Joseph Lawler of the Washington Examiner reports on the prospects for federal welfare reform.

Republicans searching for their next major task after tax reform may have found their answer, and it’s not infrastructure.

Over the past few weeks, President Trump has been talking up reform of anti-poverty programs, and House leaders have begun preliminary talks with his administration on what they could accomplish through a welfare overhaul, aides say. The White House, meanwhile, is preparing an administrative reordering of the welfare system regardless of whether congressional Republicans act.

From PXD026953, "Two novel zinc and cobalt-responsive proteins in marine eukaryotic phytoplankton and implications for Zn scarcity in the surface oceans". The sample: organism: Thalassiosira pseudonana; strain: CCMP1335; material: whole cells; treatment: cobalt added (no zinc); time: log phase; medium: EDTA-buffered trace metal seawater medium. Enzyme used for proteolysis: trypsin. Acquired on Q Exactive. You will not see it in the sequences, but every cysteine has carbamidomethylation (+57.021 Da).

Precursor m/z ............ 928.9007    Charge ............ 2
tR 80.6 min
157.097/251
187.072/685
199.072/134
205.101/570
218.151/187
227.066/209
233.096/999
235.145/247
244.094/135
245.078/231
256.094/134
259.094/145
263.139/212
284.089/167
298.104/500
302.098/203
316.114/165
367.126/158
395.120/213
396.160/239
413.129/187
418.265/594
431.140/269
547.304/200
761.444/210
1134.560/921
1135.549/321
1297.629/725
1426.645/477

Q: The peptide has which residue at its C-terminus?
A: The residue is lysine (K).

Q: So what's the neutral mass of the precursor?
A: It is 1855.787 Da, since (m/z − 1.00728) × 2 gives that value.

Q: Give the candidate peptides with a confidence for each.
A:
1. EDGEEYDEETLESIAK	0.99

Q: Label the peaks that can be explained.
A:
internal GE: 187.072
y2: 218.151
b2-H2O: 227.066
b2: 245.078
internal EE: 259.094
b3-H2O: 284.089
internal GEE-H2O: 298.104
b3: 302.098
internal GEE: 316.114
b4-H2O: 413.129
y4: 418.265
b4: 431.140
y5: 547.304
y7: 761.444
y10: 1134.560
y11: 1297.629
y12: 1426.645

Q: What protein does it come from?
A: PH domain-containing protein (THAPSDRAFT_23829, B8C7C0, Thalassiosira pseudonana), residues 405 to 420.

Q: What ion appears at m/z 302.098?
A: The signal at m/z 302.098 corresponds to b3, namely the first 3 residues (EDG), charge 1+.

Trump has suggested more than once that welfare reform might be the next big legislative item on his agenda, although he has also indicated that a major infrastructure bill or another attempt at healthcare legislation could be next up on the docket.

For their part, House Republicans would be willing forge ahead on welfare reform. The GOP conference and outside conservative groups share the goal of changing anti-poverty programs to encourage or require work. It’s an ambition that melds the two conservative priorities of lowering government spending and increasing the supply of labor.